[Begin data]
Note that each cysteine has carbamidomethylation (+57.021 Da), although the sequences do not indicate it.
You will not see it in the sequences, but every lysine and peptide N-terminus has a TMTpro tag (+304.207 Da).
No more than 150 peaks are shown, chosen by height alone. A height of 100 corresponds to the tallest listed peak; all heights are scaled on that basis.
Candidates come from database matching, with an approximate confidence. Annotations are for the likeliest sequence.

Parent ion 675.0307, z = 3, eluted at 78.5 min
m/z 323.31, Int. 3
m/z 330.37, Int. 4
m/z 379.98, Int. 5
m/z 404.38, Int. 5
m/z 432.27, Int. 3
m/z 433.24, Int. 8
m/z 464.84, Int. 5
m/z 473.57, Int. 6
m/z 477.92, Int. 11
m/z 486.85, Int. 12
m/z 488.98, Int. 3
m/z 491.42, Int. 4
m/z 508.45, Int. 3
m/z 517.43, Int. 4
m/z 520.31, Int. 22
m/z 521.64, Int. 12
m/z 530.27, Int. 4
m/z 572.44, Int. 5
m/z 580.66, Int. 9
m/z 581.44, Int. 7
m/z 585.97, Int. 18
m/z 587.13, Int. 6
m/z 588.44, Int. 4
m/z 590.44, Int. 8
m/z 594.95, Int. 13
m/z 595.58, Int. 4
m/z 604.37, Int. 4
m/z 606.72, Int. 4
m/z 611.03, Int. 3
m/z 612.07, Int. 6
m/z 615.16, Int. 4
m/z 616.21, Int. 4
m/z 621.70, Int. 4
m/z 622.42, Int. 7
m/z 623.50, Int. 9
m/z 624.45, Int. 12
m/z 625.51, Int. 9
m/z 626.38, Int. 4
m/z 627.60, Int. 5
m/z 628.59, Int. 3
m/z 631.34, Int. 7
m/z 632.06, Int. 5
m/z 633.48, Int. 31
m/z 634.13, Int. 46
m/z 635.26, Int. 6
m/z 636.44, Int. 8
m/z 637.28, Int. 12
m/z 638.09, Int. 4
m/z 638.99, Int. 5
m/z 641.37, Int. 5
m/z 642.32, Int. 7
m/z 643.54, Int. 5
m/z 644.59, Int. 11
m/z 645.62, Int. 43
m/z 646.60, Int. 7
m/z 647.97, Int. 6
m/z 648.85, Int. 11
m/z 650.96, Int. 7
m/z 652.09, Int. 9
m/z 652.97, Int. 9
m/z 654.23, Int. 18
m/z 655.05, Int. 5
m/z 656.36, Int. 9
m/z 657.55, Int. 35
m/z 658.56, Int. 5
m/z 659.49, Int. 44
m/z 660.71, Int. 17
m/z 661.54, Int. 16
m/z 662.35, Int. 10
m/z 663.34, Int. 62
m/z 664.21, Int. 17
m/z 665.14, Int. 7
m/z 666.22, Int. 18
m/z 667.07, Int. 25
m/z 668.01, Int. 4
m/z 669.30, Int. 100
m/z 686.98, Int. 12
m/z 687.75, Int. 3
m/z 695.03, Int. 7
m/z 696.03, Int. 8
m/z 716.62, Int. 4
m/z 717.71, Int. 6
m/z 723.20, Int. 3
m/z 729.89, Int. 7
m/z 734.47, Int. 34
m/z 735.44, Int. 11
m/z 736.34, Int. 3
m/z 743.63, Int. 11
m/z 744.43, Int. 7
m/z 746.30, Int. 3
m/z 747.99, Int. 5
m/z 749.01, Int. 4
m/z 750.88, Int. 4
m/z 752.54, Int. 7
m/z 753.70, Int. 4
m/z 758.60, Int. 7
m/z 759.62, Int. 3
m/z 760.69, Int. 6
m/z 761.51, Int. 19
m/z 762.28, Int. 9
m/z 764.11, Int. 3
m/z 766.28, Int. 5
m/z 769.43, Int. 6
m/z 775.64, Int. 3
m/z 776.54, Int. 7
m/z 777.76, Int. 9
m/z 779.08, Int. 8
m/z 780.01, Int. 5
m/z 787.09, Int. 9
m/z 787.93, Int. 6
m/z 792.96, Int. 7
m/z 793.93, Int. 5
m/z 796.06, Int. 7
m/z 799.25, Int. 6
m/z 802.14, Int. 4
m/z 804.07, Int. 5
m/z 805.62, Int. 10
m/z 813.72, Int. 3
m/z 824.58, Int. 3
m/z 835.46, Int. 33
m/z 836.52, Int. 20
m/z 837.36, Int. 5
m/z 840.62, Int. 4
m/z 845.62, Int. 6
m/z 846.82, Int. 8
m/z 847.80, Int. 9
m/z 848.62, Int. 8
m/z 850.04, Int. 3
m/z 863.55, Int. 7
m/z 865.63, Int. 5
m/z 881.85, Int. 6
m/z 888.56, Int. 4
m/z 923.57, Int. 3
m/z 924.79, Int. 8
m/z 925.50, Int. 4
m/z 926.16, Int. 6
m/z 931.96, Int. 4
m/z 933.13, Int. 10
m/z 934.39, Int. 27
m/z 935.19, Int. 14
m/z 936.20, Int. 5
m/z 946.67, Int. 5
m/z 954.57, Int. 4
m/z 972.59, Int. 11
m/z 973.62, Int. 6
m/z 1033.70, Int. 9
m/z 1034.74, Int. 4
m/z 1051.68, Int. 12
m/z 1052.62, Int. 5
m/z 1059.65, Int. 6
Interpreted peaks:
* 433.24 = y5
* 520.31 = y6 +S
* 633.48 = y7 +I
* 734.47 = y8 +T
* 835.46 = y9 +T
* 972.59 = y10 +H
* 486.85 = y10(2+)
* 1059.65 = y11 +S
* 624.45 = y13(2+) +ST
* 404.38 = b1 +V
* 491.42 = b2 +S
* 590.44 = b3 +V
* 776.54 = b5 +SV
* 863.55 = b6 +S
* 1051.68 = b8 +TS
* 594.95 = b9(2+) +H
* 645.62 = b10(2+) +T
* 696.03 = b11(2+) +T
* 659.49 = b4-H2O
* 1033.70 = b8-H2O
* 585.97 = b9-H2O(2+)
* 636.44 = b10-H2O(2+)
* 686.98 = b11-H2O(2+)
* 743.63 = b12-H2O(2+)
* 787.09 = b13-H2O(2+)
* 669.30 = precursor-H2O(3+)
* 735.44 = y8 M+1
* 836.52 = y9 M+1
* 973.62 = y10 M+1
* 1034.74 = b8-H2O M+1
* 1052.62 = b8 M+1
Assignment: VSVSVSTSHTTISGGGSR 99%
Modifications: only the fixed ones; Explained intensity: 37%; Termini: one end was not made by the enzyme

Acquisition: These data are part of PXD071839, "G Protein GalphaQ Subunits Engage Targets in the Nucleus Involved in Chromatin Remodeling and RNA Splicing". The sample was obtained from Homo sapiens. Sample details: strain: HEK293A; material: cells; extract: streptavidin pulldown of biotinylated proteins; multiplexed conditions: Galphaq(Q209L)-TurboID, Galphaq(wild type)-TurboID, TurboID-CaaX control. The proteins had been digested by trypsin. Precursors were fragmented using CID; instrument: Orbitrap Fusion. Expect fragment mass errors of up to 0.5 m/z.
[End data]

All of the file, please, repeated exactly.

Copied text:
Note that each cysteine has carbamidomethylation (+57.021 Da), although the sequences do not indicate it.
You will not see it in the sequences, but every lysine and peptide N-terminus has a TMTpro tag (+304.207 Da).
No more than 150 peaks are shown, chosen by height alone. A height of 100 corresponds to the tallest listed peak; all heights are scaled on that basis.
Candidates come from database matching, with an approximate confidence. Annotations are for the likeliest sequence.

Parent ion 675.0307, z = 3, eluted at 78.5 min
m/z 323.31, Int. 3
m/z 330.37, Int. 4
m/z 379.98, Int. 5
m/z 404.38, Int. 5
m/z 432.27, Int. 3
m/z 433.24, Int. 8
m/z 464.84, Int. 5
m/z 473.57, Int. 6
m/z 477.92, Int. 11
m/z 486.85, Int. 12
m/z 488.98, Int. 3
m/z 491.42, Int. 4
m/z 508.45, Int. 3
m/z 517.43, Int. 4
m/z 520.31, Int. 22
m/z 521.64, Int. 12
m/z 530.27, Int. 4
m/z 572.44, Int. 5
m/z 580.66, Int. 9
m/z 581.44, Int. 7
m/z 585.97, Int. 18
m/z 587.13, Int. 6
m/z 588.44, Int. 4
m/z 590.44, Int. 8
m/z 594.95, Int. 13
m/z 595.58, Int. 4
m/z 604.37, Int. 4
m/z 606.72, Int. 4
m/z 611.03, Int. 3
m/z 612.07, Int. 6
m/z 615.16, Int. 4
m/z 616.21, Int. 4
m/z 621.70, Int. 4
m/z 622.42, Int. 7
m/z 623.50, Int. 9
m/z 624.45, Int. 12
m/z 625.51, Int. 9
m/z 626.38, Int. 4
m/z 627.60, Int. 5
m/z 628.59, Int. 3
m/z 631.34, Int. 7
m/z 632.06, Int. 5
m/z 633.48, Int. 31
m/z 634.13, Int. 46
m/z 635.26, Int. 6
m/z 636.44, Int. 8
m/z 637.28, Int. 12
m/z 638.09, Int. 4
m/z 638.99, Int. 5
m/z 641.37, Int. 5
m/z 642.32, Int. 7
m/z 643.54, Int. 5
m/z 644.59, Int. 11
m/z 645.62, Int. 43
m/z 646.60, Int. 7
m/z 647.97, Int. 6
m/z 648.85, Int. 11
m/z 650.96, Int. 7
m/z 652.09, Int. 9
m/z 652.97, Int. 9
m/z 654.23, Int. 18
m/z 655.05, Int. 5
m/z 656.36, Int. 9
m/z 657.55, Int. 35
m/z 658.56, Int. 5
m/z 659.49, Int. 44
m/z 660.71, Int. 17
m/z 661.54, Int. 16
m/z 662.35, Int. 10
m/z 663.34, Int. 62
m/z 664.21, Int. 17
m/z 665.14, Int. 7
m/z 666.22, Int. 18
m/z 667.07, Int. 25
m/z 668.01, Int. 4
m/z 669.30, Int. 100
m/z 686.98, Int. 12
m/z 687.75, Int. 3
m/z 695.03, Int. 7
m/z 696.03, Int. 8
m/z 716.62, Int. 4
m/z 717.71, Int. 6
m/z 723.20, Int. 3
m/z 729.89, Int. 7
m/z 734.47, Int. 34
m/z 735.44, Int. 11
m/z 736.34, Int. 3
m/z 743.63, Int. 11
m/z 744.43, Int. 7
m/z 746.30, Int. 3
m/z 747.99, Int. 5
m/z 749.01, Int. 4
m/z 750.88, Int. 4
m/z 752.54, Int. 7
m/z 753.70, Int. 4
m/z 758.60, Int. 7
m/z 759.62, Int. 3
m/z 760.69, Int. 6
m/z 761.51, Int. 19
m/z 762.28, Int. 9
m/z 764.11, Int. 3
m/z 766.28, Int. 5
m/z 769.43, Int. 6
m/z 775.64, Int. 3
m/z 776.54, Int. 7
m/z 777.76, Int. 9
m/z 779.08, Int. 8
m/z 780.01, Int. 5
m/z 787.09, Int. 9
m/z 787.93, Int. 6
m/z 792.96, Int. 7
m/z 793.93, Int. 5
m/z 796.06, Int. 7
m/z 799.25, Int. 6
m/z 802.14, Int. 4
m/z 804.07, Int. 5
m/z 805.62, Int. 10
m/z 813.72, Int. 3
m/z 824.58, Int. 3
m/z 835.46, Int. 33
m/z 836.52, Int. 20
m/z 837.36, Int. 5
m/z 840.62, Int. 4
m/z 845.62, Int. 6
m/z 846.82, Int. 8
m/z 847.80, Int. 9
m/z 848.62, Int. 8
m/z 850.04, Int. 3
m/z 863.55, Int. 7
m/z 865.63, Int. 5
m/z 881.85, Int. 6
m/z 888.56, Int. 4
m/z 923.57, Int. 3
m/z 924.79, Int. 8
m/z 925.50, Int. 4
m/z 926.16, Int. 6
m/z 931.96, Int. 4
m/z 933.13, Int. 10
m/z 934.39, Int. 27
m/z 935.19, Int. 14
m/z 936.20, Int. 5
m/z 946.67, Int. 5
m/z 954.57, Int. 4
m/z 972.59, Int. 11
m/z 973.62, Int. 6
m/z 1033.70, Int. 9
m/z 1034.74, Int. 4
m/z 1051.68, Int. 12
m/z 1052.62, Int. 5
m/z 1059.65, Int. 6
Interpreted peaks:
* 433.24 = y5
* 520.31 = y6 +S
* 633.48 = y7 +I
* 734.47 = y8 +T
* 835.46 = y9 +T
* 972.59 = y10 +H
* 486.85 = y10(2+)
* 1059.65 = y11 +S
* 624.45 = y13(2+) +ST
* 404.38 = b1 +V
* 491.42 = b2 +S
* 590.44 = b3 +V
* 776.54 = b5 +SV
* 863.55 = b6 +S
* 1051.68 = b8 +TS
* 594.95 = b9(2+) +H
* 645.62 = b10(2+) +T
* 696.03 = b11(2+) +T
* 659.49 = b4-H2O
* 1033.70 = b8-H2O
* 585.97 = b9-H2O(2+)
* 636.44 = b10-H2O(2+)
* 686.98 = b11-H2O(2+)
* 743.63 = b12-H2O(2+)
* 787.09 = b13-H2O(2+)
* 669.30 = precursor-H2O(3+)
* 735.44 = y8 M+1
* 836.52 = y9 M+1
* 973.62 = y10 M+1
* 1034.74 = b8-H2O M+1
* 1052.62 = b8 M+1
Assignment: VSVSVSTSHTTISGGGSR 99%
Modifications: only the fixed ones; Explained intensity: 37%; Termini: one end was not made by the enzyme

Acquisition: These data are part of PXD071839, "G Protein GalphaQ Subunits Engage Targets in the Nucleus Involved in Chromatin Remodeling and RNA Splicing". The sample was obtained from Homo sapiens. Sample details: strain: HEK293A; material: cells; extract: streptavidin pulldown of biotinylated proteins; multiplexed conditions: Galphaq(Q209L)-TurboID, Galphaq(wild type)-TurboID, TurboID-CaaX control. The proteins had been digested by trypsin. Precursors were fragmented using CID; instrument: Orbitrap Fusion. Expect fragment mass errors of up to 0.5 m/z.